A blog by Rob J Hyndman 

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Facts and fallacies of the AIC

Published on 4 July 2013

Akaike’s Infor­ma­tion Cri­te­rion (AIC) is a very use­ful model selec­tion tool, but it is not as well under­stood as it should be. I fre­quently read papers, or hear talks, which demon­strate mis­un­der­stand­ings or mis­use of this impor­tant tool. The fol­low­ing points should clar­ify some aspects of the AIC, and hope­fully reduce its misuse.

  1. The AIC is a penal­ized like­li­hood, and so it requires the like­li­hood to be max­i­mized before it can be cal­cu­lated. It makes lit­tle sense to com­pute the AIC if esti­ma­tion is done using some­thing else (e.g., min­i­miz­ing MAPE). Nor­mally, the resid­u­als are assumed to be Gauss­ian, and then ML esti­mates are often (but not always) equiv­a­lent to LS esti­mates. In these cases, com­put­ing the AIC after min­i­miz­ing the MSE is ok.
  2. A model selected by the AIC after Gauss­ian MLE will give pre­dic­tions equal to the con­di­tional mean. If you then com­pare the pre­dic­tions using MAE, or MAPE, or some other cri­te­rion, they may not per­form well because these other cri­te­ria are not opti­mal for the con­di­tional mean. Match the error mea­sure to the esti­ma­tion method.
  3. The AIC does not assume the resid­u­als are Gauss­ian. It is just that the Gauss­ian like­li­hood is most fre­quently used. But if you want to use some other dis­tri­b­u­tion, go ahead. The AIC is the penal­ized like­li­hood, whichever like­li­hood you choose to use.
  4. The AIC does not require nested mod­els. One of the neat things about the AIC is that you can com­pare very dif­fer­ent mod­els. How­ever, make sure the like­li­hoods are com­puted on the same data. For exam­ple, you can­not com­pare an ARIMA model with dif­fer­enc­ing to an ARIMA model with­out dif­fer­enc­ing, because you lose one or more obser­va­tions via dif­fer­enc­ing. That is why auto.arima uses a unit root test to choose the order of dif­fer­enc­ing, and only uses the AIC to select the orders of the AR and MA components.
  5. For a sim­i­lar rea­son, you can­not com­pare the AIC from an ETS model with the AIC from an ARIMA model. The two mod­els treat ini­tial val­ues dif­fer­ently. For exam­ple, after dif­fer­enc­ing, an ARIMA model is com­puted on fewer obser­va­tions, whereas an ETS model is always com­puted on the full set of data. Even when the mod­els are equiv­a­lent (e.g., an ARIMA(0,1,1) and an ETS(A,N,N)), the AIC val­ues will be dif­fer­ent. Effec­tively, the like­li­hood of an ETS model is con­di­tional on the ini­tial state vec­tor, whereas the like­li­hood of a non-​​stationary ARIMA model is con­di­tional on the first few obser­va­tions, even when a dif­fuse prior is used for the non­sta­tion­ary components.
  6. Beware of AIC val­ues com­puted using con­di­tional like­li­hoods because the con­di­tion­ing may be dif­fer­ent for dif­fer­ent mod­els. Then the AIC val­ues are not comparable.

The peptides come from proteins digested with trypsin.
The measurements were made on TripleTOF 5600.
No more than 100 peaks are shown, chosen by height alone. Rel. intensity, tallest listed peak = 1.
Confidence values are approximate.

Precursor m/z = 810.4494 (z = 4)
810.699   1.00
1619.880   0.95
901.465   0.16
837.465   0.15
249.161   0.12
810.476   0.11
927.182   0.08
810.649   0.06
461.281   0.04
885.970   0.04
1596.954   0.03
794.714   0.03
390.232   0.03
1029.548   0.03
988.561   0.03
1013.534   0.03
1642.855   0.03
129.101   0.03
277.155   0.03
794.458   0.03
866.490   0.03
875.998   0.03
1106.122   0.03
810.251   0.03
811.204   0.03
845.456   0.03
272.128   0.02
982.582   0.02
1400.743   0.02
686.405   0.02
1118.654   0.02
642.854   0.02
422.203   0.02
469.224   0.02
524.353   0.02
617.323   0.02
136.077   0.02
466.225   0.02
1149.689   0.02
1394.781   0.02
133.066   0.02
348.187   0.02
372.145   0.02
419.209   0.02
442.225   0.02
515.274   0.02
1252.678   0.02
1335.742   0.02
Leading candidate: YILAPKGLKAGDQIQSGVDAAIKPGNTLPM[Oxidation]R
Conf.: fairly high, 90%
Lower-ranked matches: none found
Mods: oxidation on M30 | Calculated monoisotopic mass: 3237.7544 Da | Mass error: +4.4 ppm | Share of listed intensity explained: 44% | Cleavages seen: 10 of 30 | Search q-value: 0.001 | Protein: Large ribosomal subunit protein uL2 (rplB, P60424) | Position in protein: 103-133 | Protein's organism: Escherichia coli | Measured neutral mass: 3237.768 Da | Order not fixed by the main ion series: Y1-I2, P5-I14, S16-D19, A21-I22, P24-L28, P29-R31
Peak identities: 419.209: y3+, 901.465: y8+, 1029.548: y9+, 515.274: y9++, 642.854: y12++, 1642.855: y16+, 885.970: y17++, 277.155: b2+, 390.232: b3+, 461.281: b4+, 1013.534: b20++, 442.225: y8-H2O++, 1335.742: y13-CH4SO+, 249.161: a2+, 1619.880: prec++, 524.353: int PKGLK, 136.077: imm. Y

7. Fre­quently, the con­stant term in the AIC is omit­ted. That is fine for model selec­tion as the con­stant is the same for all mod­els. But be care­ful com­par­ing the AIC value between soft­ware pack­ages, or between model classes, as they may treat the con­stant term dif­fer­ently, and then the AIC val­ues are not comparable.
  8. The AIC is not really an “in-​​sample” mea­sure. Yes, it is com­puted using the train­ing data. But asymp­tot­i­cally, min­i­miz­ing the AIC is equiv­a­lent to min­i­miz­ing the leave-​​one-​​out cross-​​validation MSE for cross-​​sectional data, and equiv­a­lent to min­i­miz­ing the out-​​of-​​sample one-​​step fore­cast MSE for time series mod­els. This prop­erty is what makes it such an attrac­tive cri­te­rion for use in select­ing mod­els for forecasting.
  9. The AIC is not a mea­sure of fore­cast accu­racy. Although it has the above cross-​​validation prop­erty, com­par­ing AIC val­ues across data sets is essen­tially mean­ing­less. If you really want to mea­sure the cross-​​validated MSE, then you will need to cal­cu­late it directly.
  10. The AIC is not a con­sis­tent model selec­tion method. That does not bother me as I don’t believe there is a true model to be selected. The AIC is opti­mal (in some senses) for fore­cast­ing, and that is much more impor­tant in my opinion.

There are some fur­ther help­ful clar­i­fi­ca­tions in AIC Myths and Mis­un­der­stand­ings by Ander­son and Burn­ham.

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4 Comments  comments 
  • http://apiolaza.net Luis Api­o­laza

    ML doesn’t require nested mod­els; how­ever, some of us use REML (Restricted or Resid­ual ML) which involves a pro­jec­tion of the data using the fixed effects. In that case the mod­els to be com­pared require the same set of fixed effects to use AIC.

  • Stephan Kolassa

    Another ref­er­ence on AIC which I use and refer to fre­quently is Burn­ham & Anderson’s mono­graph “Model Selec­tion and Multi-​​Model Infer­ence: A Prac­ti­cal Information-​​Theoretic Approach”. I espe­cially like its approach (sim­i­lar to your point 10 above) that there is no “true model” but an infin­ity of influ­ences with what they call taper­ing effect sizes.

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